Len Barrie, former head of Bear Mountain Master Partnership, says he’s feeling vindicated after the Crown announced this week that no charges would be laid against him after a three-year investigation.
Reached at his home in Arizona, Barrie, whose efforts led to the creation of Bear Mountain resort, said the announcement was welcome but not surprising.
“For me, I’m not surprised, but I am glad it was announced,” he said. “When you get examined like that and go through something like this, when you’ve never been through it, it’s quite a learning process.
“But the nice thing is there was never anything to hide. It was a question of just telling the truth and this is how it ends.”
On Tuesday, the Crown announced there would be no criminal charges approved against Barrie following an RCMP investigation into aspects of the Bear Mountain development.
The investigation started in late 2010 after former NHL goaltender Sean Burke, one of the early investors in Bear Mountain, complained to police.
Burke, who invested $600,000 in Bear Mountain and was one of 18 current and former NHL players who invested a combined $12 million, said he had concerns that Barrie was using Bear Mountain to fuel a high-end lifestyle and that while others lost their investment, Barrie was still flying high.
Barrie said Burke’s complaints stem from a report prepared by Bear Mountain’s then-accountants Norgaard Neale Camden Ltd.
“I have always said I never did anything wrong. Would I have done things differently? Sure, but that doesn’t mean there was ever any intention to do anything [illegal],” Barrie said. “Now I want to look forward and take all the avenues available to finish off things against people who made accusations that were false.”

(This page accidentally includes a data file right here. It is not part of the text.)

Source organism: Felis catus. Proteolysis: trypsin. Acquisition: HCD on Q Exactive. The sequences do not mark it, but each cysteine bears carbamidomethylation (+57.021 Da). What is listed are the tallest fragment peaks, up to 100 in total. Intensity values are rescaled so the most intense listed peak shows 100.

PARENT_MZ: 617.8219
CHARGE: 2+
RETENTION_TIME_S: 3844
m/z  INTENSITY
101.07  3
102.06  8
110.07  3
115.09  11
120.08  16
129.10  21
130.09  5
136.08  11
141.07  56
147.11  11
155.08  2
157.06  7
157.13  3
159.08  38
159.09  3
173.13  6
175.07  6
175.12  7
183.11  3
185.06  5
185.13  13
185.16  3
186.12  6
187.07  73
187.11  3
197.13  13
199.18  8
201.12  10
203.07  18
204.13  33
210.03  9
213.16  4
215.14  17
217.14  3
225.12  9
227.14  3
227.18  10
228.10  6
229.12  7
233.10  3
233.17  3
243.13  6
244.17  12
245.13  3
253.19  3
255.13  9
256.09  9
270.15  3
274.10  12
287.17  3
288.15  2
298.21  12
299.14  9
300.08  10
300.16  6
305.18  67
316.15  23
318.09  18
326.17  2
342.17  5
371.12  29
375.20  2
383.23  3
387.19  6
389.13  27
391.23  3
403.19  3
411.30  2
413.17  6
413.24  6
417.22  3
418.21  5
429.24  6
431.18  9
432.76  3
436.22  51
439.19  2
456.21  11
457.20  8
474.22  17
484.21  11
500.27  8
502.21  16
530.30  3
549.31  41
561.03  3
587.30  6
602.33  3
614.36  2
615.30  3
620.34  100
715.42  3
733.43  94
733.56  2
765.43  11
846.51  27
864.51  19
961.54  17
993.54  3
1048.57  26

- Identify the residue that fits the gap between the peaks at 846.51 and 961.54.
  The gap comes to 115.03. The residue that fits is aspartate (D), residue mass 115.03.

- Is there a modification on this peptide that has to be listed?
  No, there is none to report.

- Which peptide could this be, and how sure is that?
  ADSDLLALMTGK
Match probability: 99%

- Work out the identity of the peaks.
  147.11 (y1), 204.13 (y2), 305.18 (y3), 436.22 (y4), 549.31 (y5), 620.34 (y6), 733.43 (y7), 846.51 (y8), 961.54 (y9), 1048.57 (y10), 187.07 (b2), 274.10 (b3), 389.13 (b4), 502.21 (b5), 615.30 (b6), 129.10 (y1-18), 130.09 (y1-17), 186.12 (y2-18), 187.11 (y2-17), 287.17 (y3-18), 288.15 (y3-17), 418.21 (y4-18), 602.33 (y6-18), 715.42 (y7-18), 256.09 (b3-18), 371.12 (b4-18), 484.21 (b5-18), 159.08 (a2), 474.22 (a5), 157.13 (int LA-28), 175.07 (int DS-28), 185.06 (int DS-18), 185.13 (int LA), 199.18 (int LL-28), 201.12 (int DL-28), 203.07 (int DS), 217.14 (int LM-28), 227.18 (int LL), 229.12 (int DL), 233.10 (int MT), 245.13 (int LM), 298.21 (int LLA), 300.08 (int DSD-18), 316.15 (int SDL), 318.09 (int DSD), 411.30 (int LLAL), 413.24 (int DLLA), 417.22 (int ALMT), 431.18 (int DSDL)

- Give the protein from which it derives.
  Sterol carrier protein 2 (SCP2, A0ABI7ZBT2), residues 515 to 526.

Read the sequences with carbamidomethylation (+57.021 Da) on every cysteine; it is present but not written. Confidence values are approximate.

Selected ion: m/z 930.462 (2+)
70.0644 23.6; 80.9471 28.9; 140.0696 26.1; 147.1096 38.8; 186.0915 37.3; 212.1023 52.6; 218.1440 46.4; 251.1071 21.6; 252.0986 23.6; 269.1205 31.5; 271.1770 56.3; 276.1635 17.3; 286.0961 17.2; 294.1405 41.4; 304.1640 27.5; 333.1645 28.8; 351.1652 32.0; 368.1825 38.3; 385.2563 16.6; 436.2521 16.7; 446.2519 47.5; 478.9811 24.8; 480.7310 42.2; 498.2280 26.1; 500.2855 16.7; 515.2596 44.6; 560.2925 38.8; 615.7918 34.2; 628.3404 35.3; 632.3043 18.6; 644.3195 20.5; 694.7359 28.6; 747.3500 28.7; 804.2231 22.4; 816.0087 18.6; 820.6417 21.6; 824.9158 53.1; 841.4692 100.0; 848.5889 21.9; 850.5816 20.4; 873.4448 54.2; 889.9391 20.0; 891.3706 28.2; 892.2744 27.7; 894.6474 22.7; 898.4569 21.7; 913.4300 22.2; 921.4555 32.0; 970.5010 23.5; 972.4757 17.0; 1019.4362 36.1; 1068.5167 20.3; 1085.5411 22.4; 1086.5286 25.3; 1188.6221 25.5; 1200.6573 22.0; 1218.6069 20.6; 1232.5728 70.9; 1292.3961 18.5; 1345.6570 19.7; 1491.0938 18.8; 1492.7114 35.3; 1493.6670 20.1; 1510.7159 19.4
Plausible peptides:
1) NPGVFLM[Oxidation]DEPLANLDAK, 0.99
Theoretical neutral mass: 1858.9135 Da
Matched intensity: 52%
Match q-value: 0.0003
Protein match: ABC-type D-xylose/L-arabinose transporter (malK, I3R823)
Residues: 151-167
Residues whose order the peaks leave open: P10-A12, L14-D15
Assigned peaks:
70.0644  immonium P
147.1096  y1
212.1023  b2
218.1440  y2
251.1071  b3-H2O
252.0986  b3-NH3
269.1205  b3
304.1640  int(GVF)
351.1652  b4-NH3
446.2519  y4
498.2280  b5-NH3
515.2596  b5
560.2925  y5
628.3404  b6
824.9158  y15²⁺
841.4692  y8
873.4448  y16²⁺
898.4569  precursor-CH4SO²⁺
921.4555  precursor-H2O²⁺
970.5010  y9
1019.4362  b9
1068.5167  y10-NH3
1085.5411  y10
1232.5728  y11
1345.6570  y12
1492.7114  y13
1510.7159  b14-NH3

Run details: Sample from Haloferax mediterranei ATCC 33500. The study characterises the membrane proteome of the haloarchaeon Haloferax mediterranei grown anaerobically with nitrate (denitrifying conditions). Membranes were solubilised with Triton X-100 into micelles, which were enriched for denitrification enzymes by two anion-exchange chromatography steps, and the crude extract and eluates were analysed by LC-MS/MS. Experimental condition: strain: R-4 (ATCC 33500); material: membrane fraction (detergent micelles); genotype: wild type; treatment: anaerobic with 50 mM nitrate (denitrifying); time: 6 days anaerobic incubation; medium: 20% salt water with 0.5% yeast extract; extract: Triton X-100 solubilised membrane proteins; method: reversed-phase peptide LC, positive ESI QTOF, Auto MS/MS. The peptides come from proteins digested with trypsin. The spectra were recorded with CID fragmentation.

Barrie is suing Bear Mountain’s former accountants for breach of contract and for allegedly causing significant economic loss, as well as humiliation, distress and embarrassment with publication of an auditor’s report.
In Barrie’s notice of claim, he alleges the accounting firm made allegations without conducting a proper investigation, and without having all the necessary information.
The resulting auditor’s report, leaked to the media in early 2009, alleged the questionable use of about $25 million in partnership funds.
Barrie said Norgaard Neale Camden’s report alleged he used his authority as CEO to override or circumvent the internal control system of the partnership, and used partnership funds for personal expenses.
Barrie’s lawsuit says the allegations were false, misleading and defamatory and eventually led to the downfall of the partnership and its development plans.
The statements have not been proven in court; the case is slated to be heard later this year.
Late last, year Barrie ended a battle with Canada Revenue Agency by pleading guilty to failing to file 2010 corporate income tax returns for a pair of companies that were part of the Bear Mountain development. He paid a $2,000 fine and the returns for 0781624 B.C. Ltd. and LGB9 Enterprises ULC were filed.
Earlier in 2013, Barrie won a fight with the revenue agency and was acquitted of failing to file taxes in 2008 and 2009 for Bear Mountain Projects Ltd. Barrie’s lawyers argued that he could not have filed the returns because Bear Mountain Master Partnership controlled Bear Mountain Projects, and responsibility for filing tax returns fell to the receiver in charge.